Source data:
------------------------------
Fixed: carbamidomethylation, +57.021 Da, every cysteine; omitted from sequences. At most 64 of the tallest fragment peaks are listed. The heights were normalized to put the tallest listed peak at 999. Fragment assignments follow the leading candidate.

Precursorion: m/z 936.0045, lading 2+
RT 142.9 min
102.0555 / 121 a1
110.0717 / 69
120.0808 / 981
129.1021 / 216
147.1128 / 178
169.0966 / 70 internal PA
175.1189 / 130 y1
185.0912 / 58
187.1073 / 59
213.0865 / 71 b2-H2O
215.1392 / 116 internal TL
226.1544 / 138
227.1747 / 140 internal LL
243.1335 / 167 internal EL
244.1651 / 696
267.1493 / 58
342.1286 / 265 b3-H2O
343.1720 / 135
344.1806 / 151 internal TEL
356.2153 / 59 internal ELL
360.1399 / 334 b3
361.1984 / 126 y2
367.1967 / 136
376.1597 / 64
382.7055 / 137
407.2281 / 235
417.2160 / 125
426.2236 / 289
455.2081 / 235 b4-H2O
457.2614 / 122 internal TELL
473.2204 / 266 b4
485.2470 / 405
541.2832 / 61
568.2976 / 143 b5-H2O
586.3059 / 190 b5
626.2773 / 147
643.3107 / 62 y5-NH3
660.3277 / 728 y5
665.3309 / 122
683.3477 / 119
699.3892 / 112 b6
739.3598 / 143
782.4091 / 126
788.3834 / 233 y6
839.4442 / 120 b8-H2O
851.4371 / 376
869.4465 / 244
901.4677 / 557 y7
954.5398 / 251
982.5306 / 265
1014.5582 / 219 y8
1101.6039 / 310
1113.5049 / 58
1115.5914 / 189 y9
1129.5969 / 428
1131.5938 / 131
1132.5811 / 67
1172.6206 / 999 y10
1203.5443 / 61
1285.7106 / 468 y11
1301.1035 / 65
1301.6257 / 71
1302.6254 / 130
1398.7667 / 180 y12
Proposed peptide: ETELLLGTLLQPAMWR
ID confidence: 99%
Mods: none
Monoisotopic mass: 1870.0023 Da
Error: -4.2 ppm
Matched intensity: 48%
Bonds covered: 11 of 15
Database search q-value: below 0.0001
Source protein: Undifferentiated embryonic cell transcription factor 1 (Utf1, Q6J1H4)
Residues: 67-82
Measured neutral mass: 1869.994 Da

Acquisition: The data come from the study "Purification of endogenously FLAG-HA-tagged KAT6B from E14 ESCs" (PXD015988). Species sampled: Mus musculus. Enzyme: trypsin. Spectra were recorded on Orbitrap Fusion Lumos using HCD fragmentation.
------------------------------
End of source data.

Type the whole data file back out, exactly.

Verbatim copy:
Fixed: carbamidomethylation, +57.021 Da, every cysteine; omitted from sequences. At most 64 of the tallest fragment peaks are listed. The heights were normalized to put the tallest listed peak at 999. Fragment assignments follow the leading candidate.

Precursorion: m/z 936.0045, lading 2+
RT 142.9 min
102.0555 / 121 a1
110.0717 / 69
120.0808 / 981
129.1021 / 216
147.1128 / 178
169.0966 / 70 internal PA
175.1189 / 130 y1
185.0912 / 58
187.1073 / 59
213.0865 / 71 b2-H2O
215.1392 / 116 internal TL
226.1544 / 138
227.1747 / 140 internal LL
243.1335 / 167 internal EL
244.1651 / 696
267.1493 / 58
342.1286 / 265 b3-H2O
343.1720 / 135
344.1806 / 151 internal TEL
356.2153 / 59 internal ELL
360.1399 / 334 b3
361.1984 / 126 y2
367.1967 / 136
376.1597 / 64
382.7055 / 137
407.2281 / 235
417.2160 / 125
426.2236 / 289
455.2081 / 235 b4-H2O
457.2614 / 122 internal TELL
473.2204 / 266 b4
485.2470 / 405
541.2832 / 61
568.2976 / 143 b5-H2O
586.3059 / 190 b5
626.2773 / 147
643.3107 / 62 y5-NH3
660.3277 / 728 y5
665.3309 / 122
683.3477 / 119
699.3892 / 112 b6
739.3598 / 143
782.4091 / 126
788.3834 / 233 y6
839.4442 / 120 b8-H2O
851.4371 / 376
869.4465 / 244
901.4677 / 557 y7
954.5398 / 251
982.5306 / 265
1014.5582 / 219 y8
1101.6039 / 310
1113.5049 / 58
1115.5914 / 189 y9
1129.5969 / 428
1131.5938 / 131
1132.5811 / 67
1172.6206 / 999 y10
1203.5443 / 61
1285.7106 / 468 y11
1301.1035 / 65
1301.6257 / 71
1302.6254 / 130
1398.7667 / 180 y12
Proposed peptide: ETELLLGTLLQPAMWR
ID confidence: 99%
Mods: none
Monoisotopic mass: 1870.0023 Da
Error: -4.2 ppm
Matched intensity: 48%
Bonds covered: 11 of 15
Database search q-value: below 0.0001
Source protein: Undifferentiated embryonic cell transcription factor 1 (Utf1, Q6J1H4)
Residues: 67-82
Measured neutral mass: 1869.994 Da

Acquisition: The data come from the study "Purification of endogenously FLAG-HA-tagged KAT6B from E14 ESCs" (PXD015988). Species sampled: Mus musculus. Enzyme: trypsin. Spectra were recorded on Orbitrap Fusion Lumos using HCD fragmentation.